Granite. Smooth and slippery. Unique and daunting.
Anywhere else, the same surface would have been as rough as sandpaper. So why did I feel like I was on a water slide? Before I got used to the feeling, I didn't trust my feet. I was stiff. I felt like a tennis player who had been training all of his life on clay and then expected to deliver the performance of his life on the grass at Wimbledon.
El Capitan is nearly a kilometer-long icon of rock climbing in Yosemite National Park in California. There is no wall in the world so vertical, so high, and yet so close to the parking lot. When I stepped under it to get a sense of the height, I felt so small.
Dawn Wall, its southeastern face, is thought to be the most punishing and challenging. It looks so threatening that at first glance, you’re certain that it cannot be climbed. Or second glance. And yet, you feel that this path was created for you.
It is a fascinating paradox for all climbers. The edges are narrow; sometimes only two millimeters. The holds are tiny; sometimes for one finger only, but you will always find an opportunity to go one step farther.
I took several weeks to get used to its specific conditions by climbing through all of the passages and marking all of the critical points. At first, I was struggling, but as soon as my body understood the terrain, I started to feel lightness and I knew I was ready for a serious attempt.
I completed Dawn Wall in eight days. The record had been 19 days, set by Kevin Jorgeson and Tommy Caldwell one year earlier. I was on the wall the entire time. Due to the heat during the day, Czech climber Pavel Blazek and I climbed at night with a headlamp. The wall is so smooth that all of its bumps are visible in the artificial light.
My achievement garnered international attention, and well outside of my sport. My American predecessors had even received personal congratulations from President Obama. Only three of us have completed the most challenging route, using free-climbing technique. It is considered a monumental achievement, and since I had also won the World Championships in lead climbing, I was nominated among the top 10 athletes of the year in the Czech Republic.
I guess that reaching the summit was a great achievement. At the same time, I see a lot of gaps in my performance. I don't think that I was in the best of shape. My calves and legs hurt badly. It destroyed seven pairs of climbing shoes. In perfect conditions, I am convinced that Dawn Wall can be completed in 24 hours. It's crazy to imagine, something akin to ultra-marathoning, but it’s also a realistic goal.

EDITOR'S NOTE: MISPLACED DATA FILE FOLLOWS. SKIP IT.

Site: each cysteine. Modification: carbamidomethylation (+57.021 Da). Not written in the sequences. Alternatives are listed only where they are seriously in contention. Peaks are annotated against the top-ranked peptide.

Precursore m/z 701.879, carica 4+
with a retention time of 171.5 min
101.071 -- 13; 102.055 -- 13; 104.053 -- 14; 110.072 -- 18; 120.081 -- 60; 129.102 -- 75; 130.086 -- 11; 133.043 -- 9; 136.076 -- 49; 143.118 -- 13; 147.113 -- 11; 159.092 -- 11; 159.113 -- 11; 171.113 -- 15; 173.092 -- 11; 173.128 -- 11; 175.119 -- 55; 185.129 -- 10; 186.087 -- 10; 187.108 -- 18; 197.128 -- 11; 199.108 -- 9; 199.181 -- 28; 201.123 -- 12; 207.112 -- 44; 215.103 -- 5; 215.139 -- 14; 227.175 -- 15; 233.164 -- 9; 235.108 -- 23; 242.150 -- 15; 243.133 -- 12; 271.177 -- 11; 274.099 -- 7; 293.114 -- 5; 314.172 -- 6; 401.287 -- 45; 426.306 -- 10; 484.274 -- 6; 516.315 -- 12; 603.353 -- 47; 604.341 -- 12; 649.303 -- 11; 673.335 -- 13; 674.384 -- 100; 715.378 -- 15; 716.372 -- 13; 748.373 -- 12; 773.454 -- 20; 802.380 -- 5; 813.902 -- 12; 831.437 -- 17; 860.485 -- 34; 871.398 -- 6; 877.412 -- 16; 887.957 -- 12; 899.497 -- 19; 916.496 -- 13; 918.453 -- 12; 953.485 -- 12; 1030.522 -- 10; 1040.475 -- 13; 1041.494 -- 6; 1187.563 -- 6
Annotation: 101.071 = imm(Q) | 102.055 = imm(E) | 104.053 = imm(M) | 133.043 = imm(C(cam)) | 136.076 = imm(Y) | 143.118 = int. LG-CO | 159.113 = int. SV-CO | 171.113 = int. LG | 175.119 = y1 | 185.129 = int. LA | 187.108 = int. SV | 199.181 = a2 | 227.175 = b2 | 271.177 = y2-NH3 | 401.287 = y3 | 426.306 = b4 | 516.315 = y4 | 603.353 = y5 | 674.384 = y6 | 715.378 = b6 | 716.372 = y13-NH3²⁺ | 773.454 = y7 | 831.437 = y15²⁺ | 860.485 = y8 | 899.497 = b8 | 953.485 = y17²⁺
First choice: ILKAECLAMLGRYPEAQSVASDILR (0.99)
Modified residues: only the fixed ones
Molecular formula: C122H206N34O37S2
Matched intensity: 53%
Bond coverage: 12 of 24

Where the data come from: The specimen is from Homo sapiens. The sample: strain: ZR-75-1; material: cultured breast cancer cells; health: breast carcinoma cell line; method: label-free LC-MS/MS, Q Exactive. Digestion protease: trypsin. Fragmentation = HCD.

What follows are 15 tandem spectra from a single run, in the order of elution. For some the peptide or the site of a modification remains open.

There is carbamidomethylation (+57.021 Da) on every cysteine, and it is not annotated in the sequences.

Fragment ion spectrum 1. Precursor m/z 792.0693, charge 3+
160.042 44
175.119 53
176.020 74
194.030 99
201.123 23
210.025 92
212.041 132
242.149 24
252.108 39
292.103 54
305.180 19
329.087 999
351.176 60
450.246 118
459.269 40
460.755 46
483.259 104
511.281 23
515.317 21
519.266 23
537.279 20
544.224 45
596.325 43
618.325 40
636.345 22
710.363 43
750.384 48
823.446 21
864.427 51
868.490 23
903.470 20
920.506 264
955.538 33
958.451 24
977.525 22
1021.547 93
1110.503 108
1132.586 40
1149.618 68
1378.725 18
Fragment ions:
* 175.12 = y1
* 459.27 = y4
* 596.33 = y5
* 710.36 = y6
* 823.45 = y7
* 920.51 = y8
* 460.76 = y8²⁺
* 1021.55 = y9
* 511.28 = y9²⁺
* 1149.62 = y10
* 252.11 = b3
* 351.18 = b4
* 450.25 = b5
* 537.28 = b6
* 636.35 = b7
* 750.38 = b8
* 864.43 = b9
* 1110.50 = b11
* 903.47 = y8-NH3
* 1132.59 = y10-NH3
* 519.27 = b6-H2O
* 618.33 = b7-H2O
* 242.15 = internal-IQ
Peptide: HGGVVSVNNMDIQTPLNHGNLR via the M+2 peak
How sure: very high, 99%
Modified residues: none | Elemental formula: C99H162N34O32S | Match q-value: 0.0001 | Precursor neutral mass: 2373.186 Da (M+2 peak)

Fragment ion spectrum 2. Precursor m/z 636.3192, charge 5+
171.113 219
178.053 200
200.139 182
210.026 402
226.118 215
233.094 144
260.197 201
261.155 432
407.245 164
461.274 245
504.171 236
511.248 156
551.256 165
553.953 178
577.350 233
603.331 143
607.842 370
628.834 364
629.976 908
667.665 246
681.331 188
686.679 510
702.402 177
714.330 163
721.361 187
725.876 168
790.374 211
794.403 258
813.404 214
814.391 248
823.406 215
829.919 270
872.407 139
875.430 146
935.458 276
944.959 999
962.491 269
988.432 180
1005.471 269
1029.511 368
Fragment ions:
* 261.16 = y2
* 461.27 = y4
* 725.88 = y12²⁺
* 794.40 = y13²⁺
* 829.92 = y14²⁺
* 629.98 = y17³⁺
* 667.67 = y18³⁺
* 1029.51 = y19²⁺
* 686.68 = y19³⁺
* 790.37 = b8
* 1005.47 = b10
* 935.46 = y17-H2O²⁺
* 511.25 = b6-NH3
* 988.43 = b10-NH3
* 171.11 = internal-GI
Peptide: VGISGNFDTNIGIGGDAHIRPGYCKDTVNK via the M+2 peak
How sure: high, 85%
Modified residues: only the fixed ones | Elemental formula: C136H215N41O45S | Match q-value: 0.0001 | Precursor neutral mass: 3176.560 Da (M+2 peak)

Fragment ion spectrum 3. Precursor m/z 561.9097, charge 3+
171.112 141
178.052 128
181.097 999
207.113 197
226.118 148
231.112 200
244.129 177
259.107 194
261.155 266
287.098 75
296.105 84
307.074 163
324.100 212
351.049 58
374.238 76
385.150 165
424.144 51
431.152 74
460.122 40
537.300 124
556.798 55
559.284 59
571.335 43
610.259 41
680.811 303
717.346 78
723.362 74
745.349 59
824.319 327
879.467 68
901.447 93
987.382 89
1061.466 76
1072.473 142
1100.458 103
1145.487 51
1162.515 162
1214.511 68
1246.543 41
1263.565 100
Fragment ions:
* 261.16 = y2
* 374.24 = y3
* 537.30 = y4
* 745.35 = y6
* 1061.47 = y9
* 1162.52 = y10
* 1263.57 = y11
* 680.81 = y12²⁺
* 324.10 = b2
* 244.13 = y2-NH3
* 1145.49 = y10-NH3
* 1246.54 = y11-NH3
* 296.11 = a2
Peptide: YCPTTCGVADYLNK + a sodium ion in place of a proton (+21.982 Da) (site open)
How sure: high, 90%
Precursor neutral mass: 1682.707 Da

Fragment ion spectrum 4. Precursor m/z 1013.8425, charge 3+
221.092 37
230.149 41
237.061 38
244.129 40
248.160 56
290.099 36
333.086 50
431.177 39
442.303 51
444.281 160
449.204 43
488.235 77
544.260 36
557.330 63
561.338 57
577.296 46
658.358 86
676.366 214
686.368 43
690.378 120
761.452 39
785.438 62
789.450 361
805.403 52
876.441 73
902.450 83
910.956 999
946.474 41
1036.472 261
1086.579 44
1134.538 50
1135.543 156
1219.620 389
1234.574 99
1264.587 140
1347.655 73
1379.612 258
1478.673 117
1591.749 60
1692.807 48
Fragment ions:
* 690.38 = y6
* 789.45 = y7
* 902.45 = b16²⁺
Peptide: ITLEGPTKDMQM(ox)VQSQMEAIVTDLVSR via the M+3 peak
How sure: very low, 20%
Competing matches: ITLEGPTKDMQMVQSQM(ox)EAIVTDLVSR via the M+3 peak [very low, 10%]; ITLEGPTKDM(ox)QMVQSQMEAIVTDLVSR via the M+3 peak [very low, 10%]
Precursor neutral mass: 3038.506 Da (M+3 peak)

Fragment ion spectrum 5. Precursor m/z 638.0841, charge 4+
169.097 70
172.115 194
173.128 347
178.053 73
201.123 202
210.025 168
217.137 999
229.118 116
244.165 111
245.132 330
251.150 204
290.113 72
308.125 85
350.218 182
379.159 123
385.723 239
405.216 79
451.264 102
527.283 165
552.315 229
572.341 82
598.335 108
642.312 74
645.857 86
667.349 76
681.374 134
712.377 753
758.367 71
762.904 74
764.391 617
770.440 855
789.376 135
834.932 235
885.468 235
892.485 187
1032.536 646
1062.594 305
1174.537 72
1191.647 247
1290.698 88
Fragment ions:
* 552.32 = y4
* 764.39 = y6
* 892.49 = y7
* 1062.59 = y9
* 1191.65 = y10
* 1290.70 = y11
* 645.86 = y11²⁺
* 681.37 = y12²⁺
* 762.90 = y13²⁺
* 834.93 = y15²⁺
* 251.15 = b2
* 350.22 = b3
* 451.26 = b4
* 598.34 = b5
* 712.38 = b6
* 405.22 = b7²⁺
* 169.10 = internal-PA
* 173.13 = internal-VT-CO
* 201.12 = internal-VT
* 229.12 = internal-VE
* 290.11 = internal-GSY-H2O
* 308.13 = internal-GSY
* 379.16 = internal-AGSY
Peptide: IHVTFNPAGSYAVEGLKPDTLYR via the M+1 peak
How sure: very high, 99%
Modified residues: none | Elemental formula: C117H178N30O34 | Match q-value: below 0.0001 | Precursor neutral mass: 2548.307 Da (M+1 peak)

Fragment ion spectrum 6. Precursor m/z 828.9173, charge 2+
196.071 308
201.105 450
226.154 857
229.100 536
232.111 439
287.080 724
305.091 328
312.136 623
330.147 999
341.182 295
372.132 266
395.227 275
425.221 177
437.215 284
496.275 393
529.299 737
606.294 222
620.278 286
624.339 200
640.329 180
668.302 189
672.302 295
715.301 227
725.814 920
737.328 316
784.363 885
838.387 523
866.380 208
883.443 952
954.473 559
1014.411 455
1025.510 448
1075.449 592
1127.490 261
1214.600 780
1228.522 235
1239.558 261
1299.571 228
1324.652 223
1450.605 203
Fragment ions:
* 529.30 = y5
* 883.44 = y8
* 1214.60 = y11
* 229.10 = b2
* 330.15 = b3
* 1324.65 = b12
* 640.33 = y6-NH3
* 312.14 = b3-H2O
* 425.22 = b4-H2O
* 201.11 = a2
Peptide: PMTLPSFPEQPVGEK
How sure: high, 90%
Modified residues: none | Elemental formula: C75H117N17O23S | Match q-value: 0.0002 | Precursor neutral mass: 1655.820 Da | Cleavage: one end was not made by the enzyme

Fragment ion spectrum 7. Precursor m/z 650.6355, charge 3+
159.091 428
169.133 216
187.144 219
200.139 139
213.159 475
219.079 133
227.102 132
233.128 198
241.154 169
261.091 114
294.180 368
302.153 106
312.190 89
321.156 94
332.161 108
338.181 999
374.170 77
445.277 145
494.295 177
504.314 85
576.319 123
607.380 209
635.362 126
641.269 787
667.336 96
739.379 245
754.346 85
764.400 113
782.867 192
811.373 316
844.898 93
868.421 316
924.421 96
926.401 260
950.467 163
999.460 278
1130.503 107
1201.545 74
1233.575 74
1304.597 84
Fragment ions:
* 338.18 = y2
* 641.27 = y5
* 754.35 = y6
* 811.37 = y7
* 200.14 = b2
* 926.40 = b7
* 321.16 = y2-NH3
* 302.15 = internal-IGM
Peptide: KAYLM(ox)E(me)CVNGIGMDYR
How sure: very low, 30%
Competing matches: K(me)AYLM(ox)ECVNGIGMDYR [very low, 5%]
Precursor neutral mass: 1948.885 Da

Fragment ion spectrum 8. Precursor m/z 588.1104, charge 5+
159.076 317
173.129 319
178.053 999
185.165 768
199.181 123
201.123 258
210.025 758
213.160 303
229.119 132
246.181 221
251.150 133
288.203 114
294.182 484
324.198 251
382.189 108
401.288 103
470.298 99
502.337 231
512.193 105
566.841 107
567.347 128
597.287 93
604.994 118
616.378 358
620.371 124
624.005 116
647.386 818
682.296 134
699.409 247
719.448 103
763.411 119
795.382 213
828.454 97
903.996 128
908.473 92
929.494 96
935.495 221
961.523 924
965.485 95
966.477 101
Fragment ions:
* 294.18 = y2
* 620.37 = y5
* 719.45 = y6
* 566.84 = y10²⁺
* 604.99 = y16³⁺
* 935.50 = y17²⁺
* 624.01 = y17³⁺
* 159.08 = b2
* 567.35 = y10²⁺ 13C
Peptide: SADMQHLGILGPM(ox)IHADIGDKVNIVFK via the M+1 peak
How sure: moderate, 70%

It took me a long time to find common ground with the wall. Only then did I understand how amazing the sections were that it offered. As I started to feel and understand the holds, they began to talk to me, telling me how to turn properly, how to twist, where to put my foot. In some places, it was a two-way communication. Then I climbed well, efficiently and with joy.
The wall let me reach the summit. I never say that I conquered the summit. It's not in my vocabulary. I don't own the mountain. I just climbed it.
I'm 28 years old and sometimes I ask myself: “Am I going to just climb or am I going to push the boundaries of my sport?”
No one is on the same level as me. By age 12, I was one of the top 10 climbers in the world. Today, I feel that I set the bar for where my discipline of lead climbing on rocks and bouldering is headed.
Others recognize me because I get a hold everywhere. I like diversity, which only a few people can afford. I endure long difficult climbs. I enjoy bouldering where tremendous strength is needed for a short performance. And rock climbing also suits me.
I have gained respect and with that comes a great deal of responsibility. Before I commit to anything, I always answer some questions directly and clearly. How high will I climb? How dangerous will it be? I always want to have rope and safety equipment on certified rivets. With this, you can push the skills and limits of your own strength without any fear.
What I will not do is gamble. Everything is completely safe, but of course, you must use the brain. Ninety-nine percent of injuries are caused by underestimating the routine. I know it from my own experience. Most days of the year, I climb rocks. During that time, I put on the climbing gear a thousand times, and sometimes it can happen that I do it wrong.